Another attorney, who couldn’t comment publicly on the case, agreed that it’s not unusual for prosecutors to ask for a sentence that diverges from the guidelines calculation.

Former FTX CEO Sam Bankman-Fried is an example of this – the guidelines calculation for his sentence was over 100 years, but prosecutors asked for 50 instead. A judge sentenced him to 25 years in prison.

“It also happens when the guidelines are viewed as not punitive. That’s often the case because the BSA guidelines are relatively low and don’t take into account the aggravating factors,” they said, adding they were not surprised that there was “a flavor of sanctions violation underneath what is formally a BSA charge.”

The biggest example of how Zhao’s hearing may go lies with former BitMEX CEO Arthur Hayes’ case. Like Zhao, Hayes was charged with violating the Bank Secrecy Act and pleaded guilty. Hayes received six months of house arrest and two years of probation from the judge overseeing his case.

While Zhao has the ability to appeal a longer sentence, it would be difficult for him to succeed, the second attorney said. Circuit courts rarely reverse a district court-imposed sentence, even if it’s excessive, they said.

“The parties wanted to be free to recommend whatever they wanted,” Kudman said. “Every negotiation in every case has its own different flavor with different concerns.”

Nor does she think the DOJ acted in bad faith here. If the DOJ hadn’t disclosed its position during plea negotiations, that would be a sign of bad faith.

But here, the DOJ had very little to lose by asking for a longer sentence, the second attorney said, though other attorneys who might be involved in future plea agreements will certainly be paying attention.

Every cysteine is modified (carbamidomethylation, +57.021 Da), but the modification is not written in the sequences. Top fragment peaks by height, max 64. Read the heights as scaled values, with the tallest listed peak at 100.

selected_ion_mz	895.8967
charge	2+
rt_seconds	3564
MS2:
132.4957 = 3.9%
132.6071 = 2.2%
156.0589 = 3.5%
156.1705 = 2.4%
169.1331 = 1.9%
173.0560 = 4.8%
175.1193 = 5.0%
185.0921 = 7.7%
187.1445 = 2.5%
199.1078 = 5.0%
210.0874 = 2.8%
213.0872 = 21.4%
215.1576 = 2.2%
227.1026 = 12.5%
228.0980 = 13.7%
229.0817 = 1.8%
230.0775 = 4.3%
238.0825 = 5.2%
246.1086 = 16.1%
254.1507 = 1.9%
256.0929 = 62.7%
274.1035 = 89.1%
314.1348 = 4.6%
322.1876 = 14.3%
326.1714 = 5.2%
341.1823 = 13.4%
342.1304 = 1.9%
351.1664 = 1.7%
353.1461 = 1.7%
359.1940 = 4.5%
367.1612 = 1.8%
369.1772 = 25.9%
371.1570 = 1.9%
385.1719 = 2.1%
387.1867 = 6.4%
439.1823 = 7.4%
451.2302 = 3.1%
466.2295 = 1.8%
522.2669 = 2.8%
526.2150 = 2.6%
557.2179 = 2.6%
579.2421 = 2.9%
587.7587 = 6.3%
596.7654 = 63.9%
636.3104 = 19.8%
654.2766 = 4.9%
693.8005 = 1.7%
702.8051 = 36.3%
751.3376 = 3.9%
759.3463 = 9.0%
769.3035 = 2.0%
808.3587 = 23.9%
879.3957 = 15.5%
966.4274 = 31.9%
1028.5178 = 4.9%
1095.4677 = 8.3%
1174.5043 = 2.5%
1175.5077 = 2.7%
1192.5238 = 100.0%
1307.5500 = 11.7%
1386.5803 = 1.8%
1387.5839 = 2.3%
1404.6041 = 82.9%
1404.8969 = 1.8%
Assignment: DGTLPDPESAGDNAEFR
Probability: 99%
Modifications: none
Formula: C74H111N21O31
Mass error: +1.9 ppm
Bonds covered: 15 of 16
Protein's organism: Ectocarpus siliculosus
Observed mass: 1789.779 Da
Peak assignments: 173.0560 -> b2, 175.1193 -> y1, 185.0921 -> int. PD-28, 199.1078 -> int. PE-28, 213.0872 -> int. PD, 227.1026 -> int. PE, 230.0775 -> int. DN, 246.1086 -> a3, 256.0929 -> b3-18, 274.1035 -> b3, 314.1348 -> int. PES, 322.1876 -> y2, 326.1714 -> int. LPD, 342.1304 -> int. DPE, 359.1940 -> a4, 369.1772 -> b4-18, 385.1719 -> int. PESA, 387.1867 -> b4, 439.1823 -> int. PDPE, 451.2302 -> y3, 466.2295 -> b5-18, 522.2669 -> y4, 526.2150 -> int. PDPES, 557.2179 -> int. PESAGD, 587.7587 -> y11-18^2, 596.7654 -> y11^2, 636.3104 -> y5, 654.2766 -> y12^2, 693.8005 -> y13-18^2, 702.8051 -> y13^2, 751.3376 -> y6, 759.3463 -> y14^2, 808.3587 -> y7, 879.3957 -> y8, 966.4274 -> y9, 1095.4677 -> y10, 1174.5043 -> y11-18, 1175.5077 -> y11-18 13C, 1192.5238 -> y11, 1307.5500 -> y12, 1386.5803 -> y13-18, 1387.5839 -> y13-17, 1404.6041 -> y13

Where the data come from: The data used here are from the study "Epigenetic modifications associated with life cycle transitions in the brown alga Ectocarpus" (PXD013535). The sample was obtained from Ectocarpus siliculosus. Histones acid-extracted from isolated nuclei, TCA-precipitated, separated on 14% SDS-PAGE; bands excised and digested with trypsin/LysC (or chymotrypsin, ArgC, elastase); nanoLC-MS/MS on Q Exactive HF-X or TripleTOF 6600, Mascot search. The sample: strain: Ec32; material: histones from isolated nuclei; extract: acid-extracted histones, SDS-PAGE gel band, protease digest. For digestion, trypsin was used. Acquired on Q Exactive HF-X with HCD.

The DOJ’s suggestion that Zhao shouldn’t get credit for taking responsibility may come up.

“In some sense, the sophisticated white collar lawyers will track this plea agreement, and they’ll use it in future negotiations, and that’s why it’s [strange] to have such a low figure for a defendant who had a long history,” the attorney said. “That’ll get quoted back to the DOJ.”

Still, Zhao will earn goodwill from the system for coming in, the second attorney said. Part of that is in the plea agreement itself: “The fact he hasn’t pleaded guilty to sanctions violations is an enormous give to him.”

The DOJ-recommended sentence is also still shorter than if Zhao had gone to trial.

Zhao might also receive credit from the judge for those same actions, as well as for abiding by the terms of his bond release – even after they were modified.

“The difference between someone who tries to evade capture and someone who comes in and pleads guilty is night and day, and he’s going to get an enormous amount of credit,” the second attorney said.

Correction (April 29, 2024, 16:35 UTC): Corrects first bullet to note that Zhao cannot appeal a sentence shorter than 18 months.

Edited by Parikshit Mishra.